Atenolol and Alcohol

by on May 4, 2012

Drinking alcohol along with cardiovascular medications (including antihypertensives such as atenolol) is not recommended because of the potential health risks in combining these substances.

Basically, alcohol does not directly interact with atenolol but consuming excessive amounts of alcohol can counteract many of the desired therapeutic effects of this drug.

Atenolol belongs to the group of medications called beta-blockers. This class of medications is particularly used in the management of hypertension (high blood pressure), tachycardia (rapid heart rate), angina pectoris (chest pain) and can also be used in the management of migraine headache. In contrast, alcohol can result in all these symptoms.

Alcohol can potentially increase blood pressure thereby reducing the efficiency of atenolol in managing hypertension. Alcohol can cause abnormal heart rhythm, particularly atrial fibrillation, which counteracts the effects of atenolol in patients suffering from tachycardia or rapid heart rate. Some clinical studies also suggest that alcohol can have adverse effects on heart muscles. In patients with coronary heart disease, too much stimulation of the heart muscles increases oxygen demand hence increasing the risk for chest pain as well as heart attack. Headache is also a common side-effect of alcohol therefore it can actually precipitate migraine.

Like many other psychotherapeutic and CNS-active substances, alcohol can also cause hypotensive effects (low blood pressure), especially during the initiation of treatment and dose escalation. Alcohol can increase blood vessel dilation resulting in a significantly low blood pressure and orthostatic hypotension (pooling of blood when in upright position). These sudden drop in blood pressure can result in disturbing symptoms such as dizziness, nausea, fainting, lightheadedness, and passing out.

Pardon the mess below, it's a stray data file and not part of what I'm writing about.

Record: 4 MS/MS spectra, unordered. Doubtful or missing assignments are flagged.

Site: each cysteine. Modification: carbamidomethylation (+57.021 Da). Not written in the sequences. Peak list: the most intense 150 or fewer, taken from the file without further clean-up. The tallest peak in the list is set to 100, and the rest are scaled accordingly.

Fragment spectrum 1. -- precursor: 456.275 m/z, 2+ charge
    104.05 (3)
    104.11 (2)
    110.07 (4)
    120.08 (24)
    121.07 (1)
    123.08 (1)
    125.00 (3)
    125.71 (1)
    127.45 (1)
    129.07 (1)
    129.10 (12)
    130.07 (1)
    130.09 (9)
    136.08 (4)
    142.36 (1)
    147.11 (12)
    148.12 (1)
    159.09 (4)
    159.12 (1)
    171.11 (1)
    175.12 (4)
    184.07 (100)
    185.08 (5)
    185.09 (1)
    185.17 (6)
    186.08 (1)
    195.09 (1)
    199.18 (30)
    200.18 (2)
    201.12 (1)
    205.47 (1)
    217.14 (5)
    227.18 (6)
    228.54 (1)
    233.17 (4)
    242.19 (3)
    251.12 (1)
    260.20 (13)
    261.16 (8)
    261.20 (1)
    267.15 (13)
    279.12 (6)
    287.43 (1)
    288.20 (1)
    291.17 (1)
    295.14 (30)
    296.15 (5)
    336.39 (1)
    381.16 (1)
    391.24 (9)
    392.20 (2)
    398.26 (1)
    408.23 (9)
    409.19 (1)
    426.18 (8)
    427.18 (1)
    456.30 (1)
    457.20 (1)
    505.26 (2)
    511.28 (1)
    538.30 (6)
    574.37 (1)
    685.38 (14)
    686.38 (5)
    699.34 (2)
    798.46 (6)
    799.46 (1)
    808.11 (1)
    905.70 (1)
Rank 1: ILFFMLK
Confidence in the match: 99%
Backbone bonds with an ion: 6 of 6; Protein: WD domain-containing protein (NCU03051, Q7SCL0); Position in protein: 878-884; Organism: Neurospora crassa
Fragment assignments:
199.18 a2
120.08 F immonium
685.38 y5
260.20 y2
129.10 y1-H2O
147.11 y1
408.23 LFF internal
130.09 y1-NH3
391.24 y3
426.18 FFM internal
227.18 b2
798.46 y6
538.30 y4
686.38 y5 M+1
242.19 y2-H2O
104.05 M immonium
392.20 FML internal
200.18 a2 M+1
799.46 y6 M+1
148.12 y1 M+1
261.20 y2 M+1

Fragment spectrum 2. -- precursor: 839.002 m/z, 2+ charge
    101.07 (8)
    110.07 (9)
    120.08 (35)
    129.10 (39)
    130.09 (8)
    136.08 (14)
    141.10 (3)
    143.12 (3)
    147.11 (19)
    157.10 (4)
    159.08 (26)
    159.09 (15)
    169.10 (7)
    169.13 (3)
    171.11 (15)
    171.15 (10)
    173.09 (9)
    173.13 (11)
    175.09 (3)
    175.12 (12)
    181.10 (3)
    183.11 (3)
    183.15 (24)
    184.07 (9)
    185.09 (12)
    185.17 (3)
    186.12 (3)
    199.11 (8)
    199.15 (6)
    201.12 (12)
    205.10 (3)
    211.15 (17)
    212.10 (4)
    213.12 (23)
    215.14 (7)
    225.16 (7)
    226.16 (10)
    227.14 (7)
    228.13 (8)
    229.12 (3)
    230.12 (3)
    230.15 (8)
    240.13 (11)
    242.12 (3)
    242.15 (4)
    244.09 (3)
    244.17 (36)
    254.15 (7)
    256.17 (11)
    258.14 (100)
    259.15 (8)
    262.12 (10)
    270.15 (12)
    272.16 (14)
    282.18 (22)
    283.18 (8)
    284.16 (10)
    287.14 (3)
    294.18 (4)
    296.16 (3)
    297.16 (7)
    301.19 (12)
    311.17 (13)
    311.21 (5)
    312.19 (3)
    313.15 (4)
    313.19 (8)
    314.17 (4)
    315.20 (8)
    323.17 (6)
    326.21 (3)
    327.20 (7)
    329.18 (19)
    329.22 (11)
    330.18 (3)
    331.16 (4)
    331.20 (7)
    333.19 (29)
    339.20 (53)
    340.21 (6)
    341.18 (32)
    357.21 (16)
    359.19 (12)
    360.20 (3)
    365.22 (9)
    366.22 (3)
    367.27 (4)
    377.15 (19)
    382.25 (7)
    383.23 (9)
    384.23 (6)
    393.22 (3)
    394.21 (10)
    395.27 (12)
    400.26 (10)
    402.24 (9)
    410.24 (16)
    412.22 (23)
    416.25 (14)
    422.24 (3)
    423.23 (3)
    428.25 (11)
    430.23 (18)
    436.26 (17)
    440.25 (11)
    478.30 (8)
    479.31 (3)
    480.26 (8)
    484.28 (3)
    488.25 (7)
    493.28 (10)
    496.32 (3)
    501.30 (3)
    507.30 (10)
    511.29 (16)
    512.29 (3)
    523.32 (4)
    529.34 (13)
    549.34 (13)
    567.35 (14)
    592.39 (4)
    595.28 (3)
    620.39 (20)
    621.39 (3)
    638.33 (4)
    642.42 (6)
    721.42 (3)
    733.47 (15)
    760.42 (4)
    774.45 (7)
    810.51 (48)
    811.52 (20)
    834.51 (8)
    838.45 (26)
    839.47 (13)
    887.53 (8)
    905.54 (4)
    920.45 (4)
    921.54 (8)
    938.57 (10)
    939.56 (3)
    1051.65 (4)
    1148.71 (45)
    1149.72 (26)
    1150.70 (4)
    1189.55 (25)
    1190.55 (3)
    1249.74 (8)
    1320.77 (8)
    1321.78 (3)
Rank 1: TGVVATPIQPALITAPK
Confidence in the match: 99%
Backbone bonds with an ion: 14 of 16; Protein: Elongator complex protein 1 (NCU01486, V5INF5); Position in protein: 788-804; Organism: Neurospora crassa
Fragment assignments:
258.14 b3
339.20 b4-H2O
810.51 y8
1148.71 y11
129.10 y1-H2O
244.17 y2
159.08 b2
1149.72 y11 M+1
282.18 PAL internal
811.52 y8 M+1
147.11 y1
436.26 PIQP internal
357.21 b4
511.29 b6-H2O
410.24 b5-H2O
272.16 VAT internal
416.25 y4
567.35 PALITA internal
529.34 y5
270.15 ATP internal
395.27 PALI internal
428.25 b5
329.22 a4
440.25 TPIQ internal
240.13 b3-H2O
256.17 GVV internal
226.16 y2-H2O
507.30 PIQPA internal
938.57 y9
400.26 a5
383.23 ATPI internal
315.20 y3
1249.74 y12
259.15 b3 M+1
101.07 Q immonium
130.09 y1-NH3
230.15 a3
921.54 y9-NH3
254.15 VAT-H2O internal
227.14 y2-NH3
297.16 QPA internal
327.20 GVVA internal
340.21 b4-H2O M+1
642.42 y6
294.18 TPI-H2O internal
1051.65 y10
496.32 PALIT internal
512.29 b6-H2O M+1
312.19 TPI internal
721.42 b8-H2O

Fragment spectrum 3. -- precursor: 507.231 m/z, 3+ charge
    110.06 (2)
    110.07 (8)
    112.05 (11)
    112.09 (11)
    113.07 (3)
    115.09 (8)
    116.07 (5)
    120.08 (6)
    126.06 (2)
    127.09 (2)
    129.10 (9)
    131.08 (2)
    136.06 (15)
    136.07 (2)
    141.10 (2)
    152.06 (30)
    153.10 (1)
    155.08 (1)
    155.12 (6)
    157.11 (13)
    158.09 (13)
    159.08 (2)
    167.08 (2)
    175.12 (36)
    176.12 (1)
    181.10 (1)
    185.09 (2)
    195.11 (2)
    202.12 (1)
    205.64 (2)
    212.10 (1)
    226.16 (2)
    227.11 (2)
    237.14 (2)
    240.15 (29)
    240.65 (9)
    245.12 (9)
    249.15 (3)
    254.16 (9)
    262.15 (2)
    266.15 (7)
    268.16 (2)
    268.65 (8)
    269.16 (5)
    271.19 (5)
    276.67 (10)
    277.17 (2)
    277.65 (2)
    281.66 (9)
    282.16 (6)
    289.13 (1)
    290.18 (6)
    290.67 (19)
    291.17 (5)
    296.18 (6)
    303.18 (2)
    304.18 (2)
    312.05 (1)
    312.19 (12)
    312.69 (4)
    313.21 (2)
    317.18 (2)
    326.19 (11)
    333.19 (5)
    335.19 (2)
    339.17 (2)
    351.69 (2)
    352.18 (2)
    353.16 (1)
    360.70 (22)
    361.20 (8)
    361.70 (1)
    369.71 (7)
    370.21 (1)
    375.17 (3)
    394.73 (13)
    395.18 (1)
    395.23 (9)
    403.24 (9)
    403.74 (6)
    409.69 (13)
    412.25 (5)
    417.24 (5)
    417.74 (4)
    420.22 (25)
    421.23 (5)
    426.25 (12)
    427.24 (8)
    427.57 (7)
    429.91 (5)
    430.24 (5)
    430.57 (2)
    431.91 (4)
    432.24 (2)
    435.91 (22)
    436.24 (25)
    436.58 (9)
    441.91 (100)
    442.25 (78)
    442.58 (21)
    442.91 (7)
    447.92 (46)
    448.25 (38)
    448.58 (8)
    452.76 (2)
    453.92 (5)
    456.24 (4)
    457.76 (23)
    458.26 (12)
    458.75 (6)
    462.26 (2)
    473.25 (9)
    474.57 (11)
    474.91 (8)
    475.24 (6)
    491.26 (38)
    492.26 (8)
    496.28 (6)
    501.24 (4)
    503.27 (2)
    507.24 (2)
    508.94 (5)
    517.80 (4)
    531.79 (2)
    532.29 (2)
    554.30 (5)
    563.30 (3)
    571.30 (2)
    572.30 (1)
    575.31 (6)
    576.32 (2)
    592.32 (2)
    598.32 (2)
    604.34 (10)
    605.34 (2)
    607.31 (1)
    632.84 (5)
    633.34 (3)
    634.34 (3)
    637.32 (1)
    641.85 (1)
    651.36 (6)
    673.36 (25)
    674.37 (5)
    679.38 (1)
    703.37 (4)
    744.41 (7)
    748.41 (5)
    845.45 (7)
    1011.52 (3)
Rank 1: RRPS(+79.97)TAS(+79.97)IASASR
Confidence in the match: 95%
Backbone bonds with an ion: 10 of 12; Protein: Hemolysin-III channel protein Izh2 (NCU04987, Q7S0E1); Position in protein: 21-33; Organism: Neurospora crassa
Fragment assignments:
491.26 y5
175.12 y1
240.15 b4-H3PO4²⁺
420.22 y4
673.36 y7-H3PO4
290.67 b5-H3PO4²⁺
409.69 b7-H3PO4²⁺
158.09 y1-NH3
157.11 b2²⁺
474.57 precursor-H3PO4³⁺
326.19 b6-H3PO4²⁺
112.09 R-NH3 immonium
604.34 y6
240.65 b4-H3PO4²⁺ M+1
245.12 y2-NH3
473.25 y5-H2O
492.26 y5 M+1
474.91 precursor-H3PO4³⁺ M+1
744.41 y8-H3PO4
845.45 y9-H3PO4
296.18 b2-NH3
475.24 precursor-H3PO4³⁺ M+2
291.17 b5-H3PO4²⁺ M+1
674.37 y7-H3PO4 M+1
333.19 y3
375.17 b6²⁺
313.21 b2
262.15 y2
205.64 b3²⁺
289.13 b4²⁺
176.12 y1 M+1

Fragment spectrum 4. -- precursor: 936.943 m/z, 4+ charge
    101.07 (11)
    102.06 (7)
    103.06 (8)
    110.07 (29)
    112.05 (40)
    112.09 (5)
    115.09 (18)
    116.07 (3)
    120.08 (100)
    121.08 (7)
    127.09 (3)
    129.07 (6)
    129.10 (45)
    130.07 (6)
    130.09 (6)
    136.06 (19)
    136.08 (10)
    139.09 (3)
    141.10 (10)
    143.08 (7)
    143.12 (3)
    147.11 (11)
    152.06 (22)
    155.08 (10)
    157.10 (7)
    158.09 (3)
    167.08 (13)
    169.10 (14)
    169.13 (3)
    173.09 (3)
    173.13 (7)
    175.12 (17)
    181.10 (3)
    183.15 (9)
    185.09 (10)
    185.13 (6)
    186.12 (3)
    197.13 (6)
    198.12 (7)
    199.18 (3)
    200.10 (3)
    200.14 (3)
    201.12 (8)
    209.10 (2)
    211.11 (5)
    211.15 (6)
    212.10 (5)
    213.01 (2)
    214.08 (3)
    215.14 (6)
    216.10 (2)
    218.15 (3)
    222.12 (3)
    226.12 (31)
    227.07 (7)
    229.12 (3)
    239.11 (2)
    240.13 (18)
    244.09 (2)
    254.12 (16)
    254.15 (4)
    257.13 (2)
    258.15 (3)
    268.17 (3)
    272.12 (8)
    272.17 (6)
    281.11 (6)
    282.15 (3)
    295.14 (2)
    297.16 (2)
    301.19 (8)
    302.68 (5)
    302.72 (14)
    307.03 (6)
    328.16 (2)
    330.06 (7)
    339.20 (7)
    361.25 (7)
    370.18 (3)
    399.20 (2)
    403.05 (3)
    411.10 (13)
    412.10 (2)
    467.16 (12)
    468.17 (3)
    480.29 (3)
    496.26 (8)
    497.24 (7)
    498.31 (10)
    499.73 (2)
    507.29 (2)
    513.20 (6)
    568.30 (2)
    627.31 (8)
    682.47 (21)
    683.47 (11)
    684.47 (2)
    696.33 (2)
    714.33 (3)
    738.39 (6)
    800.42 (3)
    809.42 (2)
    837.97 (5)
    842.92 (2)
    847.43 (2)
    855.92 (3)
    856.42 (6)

Furthermore, since alcohol can potentiate the effect of beta-blockers, it tends to increase the risk for atenolol side effects that include fatigue, shortness of breath or wheezing, bradycardia or abnormally slow heart rate, low blood pressure and, in some patients, asthma. In patients chronically treated with atenolol, taking alcohol can cause exacerbation of some side effects such as depression, fatigue and lightheadedness.

These possible adverse effects make co-administration of alcohol and atenolol less than optimal choice. While drinking small quantities of alcohol while on atenolol would not cause serious problems, consuming large amounts poses serious health risks, hence is not recommended.

Management of Alcohol-Atenolol Interaction

If you have taken alcohol and experienced any of these adverse effects, you should contact your healthcare provider right away. If you experience signs of low blood pressure, you must avoid sudden position changes such as abruptly rising from sitting to upright position. It is also important not to adjust your dosage without consulting your healthcare provider. Usually, your doctor will recommend close monitoring to determine any signs of hypotension.